1600 SHAKES. Lucr. 125 Euery one to rest themselues [ed. 1594 himselfe] betake.

1874 G. W. DASENT Half a Life 3 Every one likes to keep it to themselves as long as they can.


Antoni Jaume 08.21.04 at 1:58 am

Not being an English native speaker my take is to use “it” when refering to functional referents (“The president spoke yesterday, it said that…”), however I never felt “they/them” unfitting.



Tamar 08.21.04 at 3:13 am

“Tamar, thanks for posting that song, I love it! Do you know of others like it?”

Actually, it’s part of a series that I wrote in honor of my father’s retirement. (He was a congregational rabbi for 35 years.) I’m afraid the rest are a bit too “insidery” for public posting.

Apropos the Nesbitt: interestingly, some of her *characters* use “their” as a gender-ambiguous pronoun,whereas others use “it.” For example, in the “No Wings” chapter of *Five Chidren and It*, the Vicar and his wife say Nisbetty things like: “There’s a dangerous lunatic in the church and you must go immediately and catch it.” But three pages later, Anthea (one of the children), upon being asked whether someone else has played a role in their recent misadventure, replies: “Yes…but it wasn’t their fault.” (Even more interestingly, the “they” whose fault it wasn’t is the Psammead itself — who is, of course, the “It” of the title.)

(Nothing turns on this, of course: I include it only to make Ophelia chortle.)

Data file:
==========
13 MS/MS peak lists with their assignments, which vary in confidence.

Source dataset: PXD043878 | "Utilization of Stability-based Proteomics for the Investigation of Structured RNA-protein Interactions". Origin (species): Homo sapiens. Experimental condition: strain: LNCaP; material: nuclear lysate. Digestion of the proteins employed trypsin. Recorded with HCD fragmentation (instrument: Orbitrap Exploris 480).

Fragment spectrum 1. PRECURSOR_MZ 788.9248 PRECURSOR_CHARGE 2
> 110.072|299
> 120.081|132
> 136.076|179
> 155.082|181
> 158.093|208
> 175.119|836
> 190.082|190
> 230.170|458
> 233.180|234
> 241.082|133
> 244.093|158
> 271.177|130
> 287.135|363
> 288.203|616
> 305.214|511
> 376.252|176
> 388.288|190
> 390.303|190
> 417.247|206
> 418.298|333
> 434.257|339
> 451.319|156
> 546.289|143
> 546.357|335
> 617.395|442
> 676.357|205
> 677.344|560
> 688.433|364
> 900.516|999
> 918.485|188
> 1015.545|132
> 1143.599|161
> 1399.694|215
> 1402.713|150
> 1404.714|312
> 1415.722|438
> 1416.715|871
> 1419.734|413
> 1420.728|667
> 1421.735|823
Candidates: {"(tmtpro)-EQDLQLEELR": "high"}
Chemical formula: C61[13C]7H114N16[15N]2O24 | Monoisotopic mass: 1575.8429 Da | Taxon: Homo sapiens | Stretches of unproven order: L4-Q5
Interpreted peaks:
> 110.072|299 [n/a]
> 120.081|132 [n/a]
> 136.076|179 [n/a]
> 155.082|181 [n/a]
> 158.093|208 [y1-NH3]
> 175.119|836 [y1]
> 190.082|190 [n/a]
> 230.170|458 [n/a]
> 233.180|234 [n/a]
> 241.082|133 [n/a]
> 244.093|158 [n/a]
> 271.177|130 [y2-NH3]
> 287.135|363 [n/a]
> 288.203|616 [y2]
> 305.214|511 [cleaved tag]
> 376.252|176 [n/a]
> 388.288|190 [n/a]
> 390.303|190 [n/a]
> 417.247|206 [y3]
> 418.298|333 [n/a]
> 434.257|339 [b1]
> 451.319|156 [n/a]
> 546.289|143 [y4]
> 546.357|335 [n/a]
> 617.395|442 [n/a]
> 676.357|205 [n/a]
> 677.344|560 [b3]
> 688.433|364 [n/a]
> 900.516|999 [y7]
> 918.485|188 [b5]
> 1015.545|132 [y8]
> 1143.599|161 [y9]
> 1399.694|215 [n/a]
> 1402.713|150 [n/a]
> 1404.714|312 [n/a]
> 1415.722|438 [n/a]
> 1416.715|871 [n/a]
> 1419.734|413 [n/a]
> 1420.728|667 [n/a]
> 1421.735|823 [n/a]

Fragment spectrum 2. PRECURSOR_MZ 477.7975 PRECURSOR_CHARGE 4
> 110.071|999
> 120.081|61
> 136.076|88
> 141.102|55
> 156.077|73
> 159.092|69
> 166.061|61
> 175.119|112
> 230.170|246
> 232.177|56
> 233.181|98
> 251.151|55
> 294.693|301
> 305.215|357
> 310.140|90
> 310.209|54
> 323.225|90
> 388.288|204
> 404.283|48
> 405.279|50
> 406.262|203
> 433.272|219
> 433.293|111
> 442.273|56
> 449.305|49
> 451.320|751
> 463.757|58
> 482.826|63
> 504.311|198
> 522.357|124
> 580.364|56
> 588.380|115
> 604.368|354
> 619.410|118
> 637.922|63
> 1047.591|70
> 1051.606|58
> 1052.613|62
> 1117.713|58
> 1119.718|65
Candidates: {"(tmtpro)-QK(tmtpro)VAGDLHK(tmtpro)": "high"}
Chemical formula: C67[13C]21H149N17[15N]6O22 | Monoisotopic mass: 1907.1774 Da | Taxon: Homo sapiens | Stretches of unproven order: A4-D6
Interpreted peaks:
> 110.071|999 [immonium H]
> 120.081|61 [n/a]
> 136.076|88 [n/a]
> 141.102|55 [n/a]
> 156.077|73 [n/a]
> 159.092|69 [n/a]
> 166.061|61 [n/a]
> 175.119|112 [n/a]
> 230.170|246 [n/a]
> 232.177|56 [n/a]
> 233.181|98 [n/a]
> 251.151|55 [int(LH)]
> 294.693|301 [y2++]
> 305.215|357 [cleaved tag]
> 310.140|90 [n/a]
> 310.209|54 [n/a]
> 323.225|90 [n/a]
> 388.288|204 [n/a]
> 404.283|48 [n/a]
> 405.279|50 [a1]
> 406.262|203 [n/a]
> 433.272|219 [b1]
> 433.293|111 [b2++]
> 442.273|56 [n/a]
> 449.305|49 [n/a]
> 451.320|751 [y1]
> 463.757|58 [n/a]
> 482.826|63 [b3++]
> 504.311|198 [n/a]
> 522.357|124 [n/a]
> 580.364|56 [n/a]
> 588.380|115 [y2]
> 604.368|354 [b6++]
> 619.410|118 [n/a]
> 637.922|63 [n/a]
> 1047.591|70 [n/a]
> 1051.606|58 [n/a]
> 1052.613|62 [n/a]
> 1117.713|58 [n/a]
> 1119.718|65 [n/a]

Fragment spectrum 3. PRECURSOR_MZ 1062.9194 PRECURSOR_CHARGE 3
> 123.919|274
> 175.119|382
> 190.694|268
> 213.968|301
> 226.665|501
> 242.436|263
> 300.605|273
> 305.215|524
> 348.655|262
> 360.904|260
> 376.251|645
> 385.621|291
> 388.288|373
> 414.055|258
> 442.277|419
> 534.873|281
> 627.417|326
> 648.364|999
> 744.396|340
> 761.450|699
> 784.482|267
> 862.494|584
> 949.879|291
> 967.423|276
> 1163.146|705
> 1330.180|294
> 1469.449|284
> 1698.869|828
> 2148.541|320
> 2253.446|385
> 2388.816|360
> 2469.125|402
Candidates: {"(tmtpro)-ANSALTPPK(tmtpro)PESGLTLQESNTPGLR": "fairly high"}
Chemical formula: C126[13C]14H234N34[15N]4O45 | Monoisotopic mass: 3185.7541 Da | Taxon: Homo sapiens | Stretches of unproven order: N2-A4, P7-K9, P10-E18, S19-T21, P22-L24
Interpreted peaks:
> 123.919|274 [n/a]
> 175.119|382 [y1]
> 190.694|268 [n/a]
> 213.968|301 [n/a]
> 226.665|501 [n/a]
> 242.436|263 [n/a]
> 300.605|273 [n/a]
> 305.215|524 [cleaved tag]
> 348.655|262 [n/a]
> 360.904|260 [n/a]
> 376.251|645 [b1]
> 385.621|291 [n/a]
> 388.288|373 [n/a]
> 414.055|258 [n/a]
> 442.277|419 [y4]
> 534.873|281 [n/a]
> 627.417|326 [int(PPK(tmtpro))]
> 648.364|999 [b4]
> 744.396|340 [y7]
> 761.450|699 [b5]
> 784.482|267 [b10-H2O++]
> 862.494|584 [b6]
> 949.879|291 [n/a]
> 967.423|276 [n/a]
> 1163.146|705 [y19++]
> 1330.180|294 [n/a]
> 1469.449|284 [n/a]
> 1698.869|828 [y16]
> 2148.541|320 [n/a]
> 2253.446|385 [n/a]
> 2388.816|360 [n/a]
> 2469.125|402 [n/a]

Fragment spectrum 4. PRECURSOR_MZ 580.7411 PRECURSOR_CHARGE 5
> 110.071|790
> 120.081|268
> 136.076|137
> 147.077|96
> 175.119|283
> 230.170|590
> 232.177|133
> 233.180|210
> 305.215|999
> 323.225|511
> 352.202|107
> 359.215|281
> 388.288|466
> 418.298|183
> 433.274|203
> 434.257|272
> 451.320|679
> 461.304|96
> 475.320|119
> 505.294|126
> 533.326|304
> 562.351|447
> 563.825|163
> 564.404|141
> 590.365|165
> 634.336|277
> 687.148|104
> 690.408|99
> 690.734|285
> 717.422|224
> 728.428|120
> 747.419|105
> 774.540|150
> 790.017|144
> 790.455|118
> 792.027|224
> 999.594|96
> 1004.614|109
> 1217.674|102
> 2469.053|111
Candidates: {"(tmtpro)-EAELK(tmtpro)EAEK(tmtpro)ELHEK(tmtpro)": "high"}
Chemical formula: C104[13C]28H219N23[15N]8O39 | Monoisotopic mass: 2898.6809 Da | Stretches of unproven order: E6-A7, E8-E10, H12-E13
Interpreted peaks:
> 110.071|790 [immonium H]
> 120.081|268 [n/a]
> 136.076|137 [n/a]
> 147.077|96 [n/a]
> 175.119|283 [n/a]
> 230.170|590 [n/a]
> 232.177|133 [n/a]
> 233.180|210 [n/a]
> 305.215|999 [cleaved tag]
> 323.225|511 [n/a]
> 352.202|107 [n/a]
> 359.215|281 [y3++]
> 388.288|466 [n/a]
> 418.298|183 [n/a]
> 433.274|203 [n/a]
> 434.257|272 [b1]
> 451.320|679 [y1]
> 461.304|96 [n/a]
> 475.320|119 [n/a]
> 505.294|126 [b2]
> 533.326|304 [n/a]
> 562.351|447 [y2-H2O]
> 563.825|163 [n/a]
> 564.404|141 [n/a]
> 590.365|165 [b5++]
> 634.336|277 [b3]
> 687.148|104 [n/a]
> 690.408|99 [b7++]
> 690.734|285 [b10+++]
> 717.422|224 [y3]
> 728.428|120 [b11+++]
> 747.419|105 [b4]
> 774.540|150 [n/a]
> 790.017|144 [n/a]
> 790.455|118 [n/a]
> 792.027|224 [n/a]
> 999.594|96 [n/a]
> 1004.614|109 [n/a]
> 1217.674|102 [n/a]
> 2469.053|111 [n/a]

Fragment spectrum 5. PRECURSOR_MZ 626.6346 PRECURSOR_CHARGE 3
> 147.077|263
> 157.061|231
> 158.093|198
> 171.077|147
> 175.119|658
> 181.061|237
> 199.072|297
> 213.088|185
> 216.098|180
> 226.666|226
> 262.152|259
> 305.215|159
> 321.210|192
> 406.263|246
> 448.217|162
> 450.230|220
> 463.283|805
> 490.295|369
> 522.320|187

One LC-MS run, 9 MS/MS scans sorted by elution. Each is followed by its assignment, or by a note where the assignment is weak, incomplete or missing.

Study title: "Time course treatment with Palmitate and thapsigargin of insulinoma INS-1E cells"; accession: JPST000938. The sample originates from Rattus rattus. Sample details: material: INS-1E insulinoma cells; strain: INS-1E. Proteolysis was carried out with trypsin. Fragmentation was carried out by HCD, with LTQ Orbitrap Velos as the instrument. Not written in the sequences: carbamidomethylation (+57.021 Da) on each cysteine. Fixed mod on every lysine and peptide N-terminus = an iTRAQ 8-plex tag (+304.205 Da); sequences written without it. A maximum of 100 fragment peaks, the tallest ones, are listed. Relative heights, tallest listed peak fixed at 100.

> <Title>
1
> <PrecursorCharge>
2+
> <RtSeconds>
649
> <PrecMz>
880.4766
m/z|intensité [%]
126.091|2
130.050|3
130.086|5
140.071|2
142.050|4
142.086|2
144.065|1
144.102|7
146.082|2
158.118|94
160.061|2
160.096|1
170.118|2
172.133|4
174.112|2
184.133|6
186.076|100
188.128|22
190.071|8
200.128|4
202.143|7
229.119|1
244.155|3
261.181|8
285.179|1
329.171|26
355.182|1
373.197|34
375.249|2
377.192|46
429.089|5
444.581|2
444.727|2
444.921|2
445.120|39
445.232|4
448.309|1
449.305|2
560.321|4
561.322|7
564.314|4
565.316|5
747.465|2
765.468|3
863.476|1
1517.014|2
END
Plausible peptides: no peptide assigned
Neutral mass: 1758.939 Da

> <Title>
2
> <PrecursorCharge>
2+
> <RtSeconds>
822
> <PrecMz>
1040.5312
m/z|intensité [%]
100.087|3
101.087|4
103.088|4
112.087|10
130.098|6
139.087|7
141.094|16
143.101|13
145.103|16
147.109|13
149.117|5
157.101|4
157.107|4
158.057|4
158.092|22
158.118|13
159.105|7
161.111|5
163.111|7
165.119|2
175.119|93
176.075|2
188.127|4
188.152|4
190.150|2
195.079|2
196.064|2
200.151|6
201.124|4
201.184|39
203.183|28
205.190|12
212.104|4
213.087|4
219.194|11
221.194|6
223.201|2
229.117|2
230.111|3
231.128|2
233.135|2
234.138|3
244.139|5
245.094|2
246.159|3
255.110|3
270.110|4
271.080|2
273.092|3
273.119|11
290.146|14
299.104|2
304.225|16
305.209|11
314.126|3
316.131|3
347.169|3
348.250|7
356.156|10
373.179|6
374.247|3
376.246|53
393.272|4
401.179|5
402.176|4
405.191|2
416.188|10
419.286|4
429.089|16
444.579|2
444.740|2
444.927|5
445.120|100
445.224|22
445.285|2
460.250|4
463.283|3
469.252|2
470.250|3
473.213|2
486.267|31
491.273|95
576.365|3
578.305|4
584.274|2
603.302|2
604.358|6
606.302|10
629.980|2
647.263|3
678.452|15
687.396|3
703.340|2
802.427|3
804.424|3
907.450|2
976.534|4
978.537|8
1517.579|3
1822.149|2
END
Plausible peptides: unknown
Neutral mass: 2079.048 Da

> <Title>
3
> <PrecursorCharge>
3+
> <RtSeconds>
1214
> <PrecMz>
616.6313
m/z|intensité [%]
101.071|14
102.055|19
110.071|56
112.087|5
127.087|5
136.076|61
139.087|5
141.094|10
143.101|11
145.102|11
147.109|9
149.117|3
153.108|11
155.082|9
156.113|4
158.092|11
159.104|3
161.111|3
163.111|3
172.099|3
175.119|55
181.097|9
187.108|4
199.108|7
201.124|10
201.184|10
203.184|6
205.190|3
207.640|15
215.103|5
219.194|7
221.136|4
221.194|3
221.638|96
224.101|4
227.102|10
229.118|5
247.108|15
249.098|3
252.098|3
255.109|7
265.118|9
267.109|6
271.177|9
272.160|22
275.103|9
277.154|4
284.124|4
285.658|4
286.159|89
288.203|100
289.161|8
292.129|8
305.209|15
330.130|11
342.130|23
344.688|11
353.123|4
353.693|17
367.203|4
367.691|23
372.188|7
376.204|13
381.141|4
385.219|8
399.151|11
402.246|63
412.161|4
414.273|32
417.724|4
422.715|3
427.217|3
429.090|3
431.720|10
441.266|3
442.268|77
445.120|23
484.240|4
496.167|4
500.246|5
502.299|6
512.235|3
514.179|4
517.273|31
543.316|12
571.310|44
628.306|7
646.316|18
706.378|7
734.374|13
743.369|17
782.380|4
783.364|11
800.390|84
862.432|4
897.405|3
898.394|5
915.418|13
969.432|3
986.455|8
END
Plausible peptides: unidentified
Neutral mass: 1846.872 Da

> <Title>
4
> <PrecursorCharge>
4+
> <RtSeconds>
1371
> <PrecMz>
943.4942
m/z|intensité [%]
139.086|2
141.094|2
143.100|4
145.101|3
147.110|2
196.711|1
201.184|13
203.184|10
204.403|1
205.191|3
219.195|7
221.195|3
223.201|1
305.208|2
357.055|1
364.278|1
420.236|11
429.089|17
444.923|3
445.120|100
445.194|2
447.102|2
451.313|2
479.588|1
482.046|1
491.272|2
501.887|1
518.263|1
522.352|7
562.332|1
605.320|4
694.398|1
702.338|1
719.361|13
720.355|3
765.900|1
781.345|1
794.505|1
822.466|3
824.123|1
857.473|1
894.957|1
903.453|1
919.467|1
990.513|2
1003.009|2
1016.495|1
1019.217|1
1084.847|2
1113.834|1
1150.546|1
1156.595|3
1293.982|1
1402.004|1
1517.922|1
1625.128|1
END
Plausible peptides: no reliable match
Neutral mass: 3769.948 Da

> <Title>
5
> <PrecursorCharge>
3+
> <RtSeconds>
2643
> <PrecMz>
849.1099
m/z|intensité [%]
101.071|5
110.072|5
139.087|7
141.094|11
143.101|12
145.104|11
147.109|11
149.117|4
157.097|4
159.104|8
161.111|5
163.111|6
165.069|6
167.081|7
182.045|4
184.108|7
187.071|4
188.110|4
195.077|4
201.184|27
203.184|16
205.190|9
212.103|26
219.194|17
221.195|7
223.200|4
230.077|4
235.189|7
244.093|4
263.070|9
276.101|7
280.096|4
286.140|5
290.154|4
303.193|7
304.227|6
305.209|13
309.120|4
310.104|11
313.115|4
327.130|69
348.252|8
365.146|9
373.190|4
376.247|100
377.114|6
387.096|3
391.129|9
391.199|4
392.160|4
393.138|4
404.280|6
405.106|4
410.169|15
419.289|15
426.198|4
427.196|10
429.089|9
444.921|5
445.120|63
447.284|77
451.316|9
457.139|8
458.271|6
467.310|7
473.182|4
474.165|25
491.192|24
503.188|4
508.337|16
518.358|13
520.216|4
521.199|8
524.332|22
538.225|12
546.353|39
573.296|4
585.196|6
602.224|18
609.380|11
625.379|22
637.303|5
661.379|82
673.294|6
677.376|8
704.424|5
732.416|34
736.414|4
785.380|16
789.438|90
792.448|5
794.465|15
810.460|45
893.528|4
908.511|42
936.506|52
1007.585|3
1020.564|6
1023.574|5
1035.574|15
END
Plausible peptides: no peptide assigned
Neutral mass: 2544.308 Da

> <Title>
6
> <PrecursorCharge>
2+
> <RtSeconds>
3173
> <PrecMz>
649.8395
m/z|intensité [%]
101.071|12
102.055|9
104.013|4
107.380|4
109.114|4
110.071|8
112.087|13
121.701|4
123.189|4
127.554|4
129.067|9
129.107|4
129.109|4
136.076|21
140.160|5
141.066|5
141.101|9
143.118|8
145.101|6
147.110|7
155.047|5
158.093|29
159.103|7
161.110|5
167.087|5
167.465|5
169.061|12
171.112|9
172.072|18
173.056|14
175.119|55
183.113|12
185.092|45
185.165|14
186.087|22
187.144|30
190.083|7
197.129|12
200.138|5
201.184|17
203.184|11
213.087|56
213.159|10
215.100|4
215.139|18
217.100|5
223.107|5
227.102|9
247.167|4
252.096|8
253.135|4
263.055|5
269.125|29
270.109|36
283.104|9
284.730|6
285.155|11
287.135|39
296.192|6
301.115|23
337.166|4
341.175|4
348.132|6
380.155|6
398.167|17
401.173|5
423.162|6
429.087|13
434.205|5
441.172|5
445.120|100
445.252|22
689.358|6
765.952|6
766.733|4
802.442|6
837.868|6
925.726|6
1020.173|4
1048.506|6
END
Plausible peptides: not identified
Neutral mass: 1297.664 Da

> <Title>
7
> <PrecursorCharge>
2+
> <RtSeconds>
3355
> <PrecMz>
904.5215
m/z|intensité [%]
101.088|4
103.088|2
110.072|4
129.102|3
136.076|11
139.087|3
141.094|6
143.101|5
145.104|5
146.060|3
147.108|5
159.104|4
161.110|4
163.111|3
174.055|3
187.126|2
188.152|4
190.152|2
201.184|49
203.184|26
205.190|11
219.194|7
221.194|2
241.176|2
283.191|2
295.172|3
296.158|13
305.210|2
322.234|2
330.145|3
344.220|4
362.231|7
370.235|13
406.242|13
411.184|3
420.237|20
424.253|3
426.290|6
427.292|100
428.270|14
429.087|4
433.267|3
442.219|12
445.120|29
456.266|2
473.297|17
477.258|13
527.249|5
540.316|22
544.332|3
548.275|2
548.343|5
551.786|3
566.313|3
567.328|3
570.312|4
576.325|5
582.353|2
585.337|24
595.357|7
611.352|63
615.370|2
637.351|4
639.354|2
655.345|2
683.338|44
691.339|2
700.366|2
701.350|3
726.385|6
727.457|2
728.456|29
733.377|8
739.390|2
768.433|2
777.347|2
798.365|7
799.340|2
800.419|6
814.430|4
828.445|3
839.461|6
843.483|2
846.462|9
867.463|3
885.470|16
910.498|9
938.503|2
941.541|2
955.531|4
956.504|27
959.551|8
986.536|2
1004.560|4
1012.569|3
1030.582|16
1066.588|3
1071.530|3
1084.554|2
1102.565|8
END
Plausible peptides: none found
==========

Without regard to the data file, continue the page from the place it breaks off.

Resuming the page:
Ophelia Benson 08.21.04 at 3:25 am

And I am, too.


nnyhav 08.21.04 at 3:25 am

How many prescriptivists does it take to change a pronoun?


Keith Gaughan 08.21.04 at 5:23 am

Me? Appeal to experts? Not on this, that’s for sure.

I was appealing to descriptivism: ‘they’ is used as singular and plural in the vernacular, therefore it is both singular and plural. It’s used that way in my dialect and in the dialects of many of the writers I’ve read.

It’s been in common use since at least early Modern English, and the only reasons for the prohibition against it are presciptivist nonsense from people who think English should be Latin, and those who think it makes English vague, conveniently forgetting that English is vague anyway and that there’s one glaring example of the same ‘vagueness’ in pronouns anyway: you. (A vagueness that doesn’t crop up in my dialect: we use the archaic ‘ye’).

Sure, you can avoid its use to prevent people who managed to get prescriptivist worms burrowing through their brain from getting upset for no good reason, but that just because they say something’s so doesn’t make it so. The pronoun has a long and well-documented history as being both singular and plural.

That is a fact, so I concur with Kip, Orphelia and Paul on this one.

Now, how about a debate on proper punctuation, in particular the comma and semicolon… ;-)